Make sure you follow your doctor’s instructions when taking prescription antiviral drugs.
Acyclovir for recurrent herpes outbreaks
There is no cure for herpes and therefore treatment with acyclovir does not mean that you will be protected from future outbreaks.
Recurrence of blisters varies from person to person. Genital herpes caused by HSV-2 usually returns multiple times a year. A study of 457 patients conducted by the University of Washington found that more than 35% of patients had at least 6 outbreaks of genital blisters in a single year whilst 20% had 10+ outbreaks in a year. Men were more prone to recurring outbreaks than women.
Genital herpes caused by HSV-1 has a much lower recurrence rate of around once per year.
Cold sores appear on average once a year, but you could get them more frequently if your immune system is weak.
Acyclovir for recurrent genital herpes usually provides faster relief. But lesions may still take some time to heal completely.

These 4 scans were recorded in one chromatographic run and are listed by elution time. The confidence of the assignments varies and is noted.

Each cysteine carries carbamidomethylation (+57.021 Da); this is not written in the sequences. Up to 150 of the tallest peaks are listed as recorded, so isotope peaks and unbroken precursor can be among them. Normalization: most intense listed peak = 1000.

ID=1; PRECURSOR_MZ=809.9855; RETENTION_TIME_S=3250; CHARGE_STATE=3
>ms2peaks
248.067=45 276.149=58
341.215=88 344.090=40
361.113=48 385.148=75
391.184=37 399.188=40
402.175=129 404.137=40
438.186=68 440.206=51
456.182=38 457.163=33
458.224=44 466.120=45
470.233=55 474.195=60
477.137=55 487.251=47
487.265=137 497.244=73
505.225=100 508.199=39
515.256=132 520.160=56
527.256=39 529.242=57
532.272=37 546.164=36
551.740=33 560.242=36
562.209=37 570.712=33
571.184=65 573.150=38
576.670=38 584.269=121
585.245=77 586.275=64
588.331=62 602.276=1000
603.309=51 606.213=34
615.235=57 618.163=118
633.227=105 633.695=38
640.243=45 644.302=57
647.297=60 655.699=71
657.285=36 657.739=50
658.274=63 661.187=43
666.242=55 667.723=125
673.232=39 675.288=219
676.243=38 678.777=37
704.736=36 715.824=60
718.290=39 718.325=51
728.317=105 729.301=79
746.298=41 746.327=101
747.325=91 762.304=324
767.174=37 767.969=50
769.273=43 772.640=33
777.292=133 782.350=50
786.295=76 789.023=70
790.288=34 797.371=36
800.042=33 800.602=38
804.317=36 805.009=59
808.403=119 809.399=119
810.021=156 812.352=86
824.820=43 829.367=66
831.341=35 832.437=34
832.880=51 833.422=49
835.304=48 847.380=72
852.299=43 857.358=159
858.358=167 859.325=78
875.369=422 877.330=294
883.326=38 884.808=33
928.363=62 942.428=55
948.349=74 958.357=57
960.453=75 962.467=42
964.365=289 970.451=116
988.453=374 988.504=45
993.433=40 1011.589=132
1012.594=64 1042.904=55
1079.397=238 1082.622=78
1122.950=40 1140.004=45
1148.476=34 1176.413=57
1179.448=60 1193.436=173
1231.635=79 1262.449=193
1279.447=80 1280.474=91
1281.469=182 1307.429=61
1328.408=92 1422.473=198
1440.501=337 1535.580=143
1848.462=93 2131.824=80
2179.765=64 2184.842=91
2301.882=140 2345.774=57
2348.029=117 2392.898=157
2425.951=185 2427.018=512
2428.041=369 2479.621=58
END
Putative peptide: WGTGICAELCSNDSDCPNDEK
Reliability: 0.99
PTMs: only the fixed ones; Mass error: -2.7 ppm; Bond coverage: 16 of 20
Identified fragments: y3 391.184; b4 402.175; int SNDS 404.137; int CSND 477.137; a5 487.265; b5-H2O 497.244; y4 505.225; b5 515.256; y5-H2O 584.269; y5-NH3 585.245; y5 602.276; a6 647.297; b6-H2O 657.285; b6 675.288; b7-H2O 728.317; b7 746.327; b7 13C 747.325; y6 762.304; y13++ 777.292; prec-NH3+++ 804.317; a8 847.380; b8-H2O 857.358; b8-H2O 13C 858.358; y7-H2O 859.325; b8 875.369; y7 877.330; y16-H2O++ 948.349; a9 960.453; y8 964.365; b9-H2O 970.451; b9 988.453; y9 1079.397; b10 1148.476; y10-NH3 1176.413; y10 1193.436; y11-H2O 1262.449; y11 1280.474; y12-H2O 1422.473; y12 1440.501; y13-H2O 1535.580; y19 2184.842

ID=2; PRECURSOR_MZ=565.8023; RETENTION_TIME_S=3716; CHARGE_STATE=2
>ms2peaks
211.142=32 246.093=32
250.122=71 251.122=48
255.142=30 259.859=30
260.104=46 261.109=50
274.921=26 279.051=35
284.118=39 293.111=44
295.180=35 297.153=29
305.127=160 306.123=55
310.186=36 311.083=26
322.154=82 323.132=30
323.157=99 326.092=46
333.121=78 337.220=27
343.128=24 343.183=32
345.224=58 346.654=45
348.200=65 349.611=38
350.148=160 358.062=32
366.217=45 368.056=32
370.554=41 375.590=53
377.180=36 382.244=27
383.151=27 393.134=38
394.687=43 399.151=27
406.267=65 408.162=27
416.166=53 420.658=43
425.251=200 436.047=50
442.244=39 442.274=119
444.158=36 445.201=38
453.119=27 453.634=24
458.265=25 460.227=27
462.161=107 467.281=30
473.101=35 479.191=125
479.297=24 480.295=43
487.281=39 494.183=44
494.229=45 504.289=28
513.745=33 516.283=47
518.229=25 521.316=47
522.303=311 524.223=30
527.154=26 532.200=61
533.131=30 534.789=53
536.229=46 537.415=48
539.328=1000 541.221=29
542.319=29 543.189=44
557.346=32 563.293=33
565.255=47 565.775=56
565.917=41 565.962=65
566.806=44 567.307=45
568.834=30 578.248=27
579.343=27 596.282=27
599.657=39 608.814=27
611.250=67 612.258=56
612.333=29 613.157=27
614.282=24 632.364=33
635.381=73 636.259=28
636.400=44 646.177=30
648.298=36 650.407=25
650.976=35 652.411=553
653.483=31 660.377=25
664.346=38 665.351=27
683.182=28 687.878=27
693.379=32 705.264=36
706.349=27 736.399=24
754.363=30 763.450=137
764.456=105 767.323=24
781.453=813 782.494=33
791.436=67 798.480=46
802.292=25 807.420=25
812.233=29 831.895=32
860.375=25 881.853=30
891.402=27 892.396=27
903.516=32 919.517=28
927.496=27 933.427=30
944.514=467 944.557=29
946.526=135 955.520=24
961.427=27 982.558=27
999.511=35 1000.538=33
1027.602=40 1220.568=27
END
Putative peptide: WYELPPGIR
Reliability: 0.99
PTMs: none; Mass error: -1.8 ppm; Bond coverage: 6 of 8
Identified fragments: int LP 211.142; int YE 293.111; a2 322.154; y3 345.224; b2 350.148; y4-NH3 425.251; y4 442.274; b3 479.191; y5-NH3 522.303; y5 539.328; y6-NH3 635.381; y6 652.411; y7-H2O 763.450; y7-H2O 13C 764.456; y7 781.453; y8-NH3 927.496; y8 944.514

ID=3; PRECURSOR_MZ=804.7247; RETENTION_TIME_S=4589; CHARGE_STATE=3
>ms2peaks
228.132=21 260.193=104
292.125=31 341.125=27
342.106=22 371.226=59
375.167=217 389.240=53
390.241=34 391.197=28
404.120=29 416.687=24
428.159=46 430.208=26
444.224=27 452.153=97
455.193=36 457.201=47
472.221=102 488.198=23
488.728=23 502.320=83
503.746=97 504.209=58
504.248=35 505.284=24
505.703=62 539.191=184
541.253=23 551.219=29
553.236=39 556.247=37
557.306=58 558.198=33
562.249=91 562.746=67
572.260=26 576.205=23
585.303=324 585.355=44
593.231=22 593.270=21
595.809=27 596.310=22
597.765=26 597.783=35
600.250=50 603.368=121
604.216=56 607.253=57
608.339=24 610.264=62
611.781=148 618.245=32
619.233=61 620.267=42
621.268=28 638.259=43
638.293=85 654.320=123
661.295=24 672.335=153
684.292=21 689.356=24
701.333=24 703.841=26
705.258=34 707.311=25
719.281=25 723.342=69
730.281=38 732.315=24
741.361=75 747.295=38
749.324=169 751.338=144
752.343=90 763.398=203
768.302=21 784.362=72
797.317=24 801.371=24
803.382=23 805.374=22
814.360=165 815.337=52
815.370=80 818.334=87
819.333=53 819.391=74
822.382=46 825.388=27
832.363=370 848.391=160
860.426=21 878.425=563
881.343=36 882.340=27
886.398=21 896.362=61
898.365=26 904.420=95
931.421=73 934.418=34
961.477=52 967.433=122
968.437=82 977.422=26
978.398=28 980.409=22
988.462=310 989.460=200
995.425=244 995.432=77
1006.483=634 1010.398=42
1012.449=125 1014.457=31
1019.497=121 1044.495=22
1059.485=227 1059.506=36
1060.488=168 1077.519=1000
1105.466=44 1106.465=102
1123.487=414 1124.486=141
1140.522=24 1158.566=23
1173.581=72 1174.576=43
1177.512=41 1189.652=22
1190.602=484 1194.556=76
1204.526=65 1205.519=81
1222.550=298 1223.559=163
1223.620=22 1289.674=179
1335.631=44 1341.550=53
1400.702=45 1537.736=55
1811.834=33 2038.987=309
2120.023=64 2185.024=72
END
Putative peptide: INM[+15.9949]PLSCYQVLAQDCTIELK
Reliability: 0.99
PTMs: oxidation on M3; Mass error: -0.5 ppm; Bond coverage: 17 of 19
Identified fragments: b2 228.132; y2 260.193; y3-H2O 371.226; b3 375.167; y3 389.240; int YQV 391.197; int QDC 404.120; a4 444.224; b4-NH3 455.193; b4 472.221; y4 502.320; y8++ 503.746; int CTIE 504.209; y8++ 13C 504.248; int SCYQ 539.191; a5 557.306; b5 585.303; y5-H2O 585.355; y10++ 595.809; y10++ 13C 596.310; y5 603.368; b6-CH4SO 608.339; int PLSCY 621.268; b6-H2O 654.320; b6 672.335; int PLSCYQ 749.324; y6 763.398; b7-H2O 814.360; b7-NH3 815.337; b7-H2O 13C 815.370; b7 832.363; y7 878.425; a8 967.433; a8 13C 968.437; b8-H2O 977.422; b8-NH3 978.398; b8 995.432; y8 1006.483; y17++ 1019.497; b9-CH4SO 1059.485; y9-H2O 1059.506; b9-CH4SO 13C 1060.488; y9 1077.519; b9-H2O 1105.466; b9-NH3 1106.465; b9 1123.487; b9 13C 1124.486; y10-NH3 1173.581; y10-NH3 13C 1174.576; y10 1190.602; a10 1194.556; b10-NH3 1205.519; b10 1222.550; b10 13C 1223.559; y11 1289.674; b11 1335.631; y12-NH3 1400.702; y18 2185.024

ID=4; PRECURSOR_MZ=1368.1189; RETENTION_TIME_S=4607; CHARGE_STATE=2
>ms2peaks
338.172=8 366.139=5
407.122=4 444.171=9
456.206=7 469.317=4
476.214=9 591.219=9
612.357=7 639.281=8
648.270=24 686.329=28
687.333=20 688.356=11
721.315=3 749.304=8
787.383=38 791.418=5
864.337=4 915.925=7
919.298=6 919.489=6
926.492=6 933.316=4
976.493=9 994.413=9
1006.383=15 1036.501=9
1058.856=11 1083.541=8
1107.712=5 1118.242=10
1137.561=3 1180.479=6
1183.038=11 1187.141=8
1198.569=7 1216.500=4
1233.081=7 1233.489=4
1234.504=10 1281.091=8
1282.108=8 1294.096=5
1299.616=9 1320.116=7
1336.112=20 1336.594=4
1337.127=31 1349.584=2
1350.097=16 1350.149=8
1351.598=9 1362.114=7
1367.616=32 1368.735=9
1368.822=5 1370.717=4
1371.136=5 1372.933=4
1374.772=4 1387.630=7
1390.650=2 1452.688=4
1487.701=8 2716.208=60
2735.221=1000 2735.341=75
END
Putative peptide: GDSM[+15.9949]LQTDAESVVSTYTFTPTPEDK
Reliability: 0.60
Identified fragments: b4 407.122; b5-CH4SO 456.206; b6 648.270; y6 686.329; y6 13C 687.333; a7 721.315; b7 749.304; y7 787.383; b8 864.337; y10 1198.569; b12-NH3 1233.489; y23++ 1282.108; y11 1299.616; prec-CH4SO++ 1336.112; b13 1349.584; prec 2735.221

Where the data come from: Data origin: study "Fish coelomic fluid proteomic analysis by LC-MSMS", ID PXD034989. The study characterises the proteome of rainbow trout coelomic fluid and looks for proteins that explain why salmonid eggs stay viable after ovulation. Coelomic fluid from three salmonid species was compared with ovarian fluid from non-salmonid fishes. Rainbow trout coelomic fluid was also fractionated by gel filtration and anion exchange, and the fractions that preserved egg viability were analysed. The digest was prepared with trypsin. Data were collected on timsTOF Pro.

One study found that a higher dose of 800 mg taken orally 3 times per day for 2 days provided quick relief and lower viral shedding for recurring genital herpes. This may be a more convenient option for patients than taking the standard dose 5 times a day.
How long after starting acyclovir are you contagious?
HSV is always contagious. Remember that acyclovir does not cure HSV-1 or HSV-2 and therefore the infection can be spread to other people via contact with the skin, genitals, lips or body fluids at all times.
However, carriers are much more contagious during times when they are having active breakouts (oral or genital herpes). During those times, you must take extra precaution not to spread your viral infection to others. Avoid sexual intercourse, oral sex, kissing, sharing toothbrushes or cutlery with others or partners for at least 3 days after your blisters have completely healed.
How long does it take to get rid of a cold sore with Zovirax?
Zovirax is a cream used to treat cold sores. It contains 50 mg of acyclovir as its active ingredient and can be applied 2 to 5 times per day.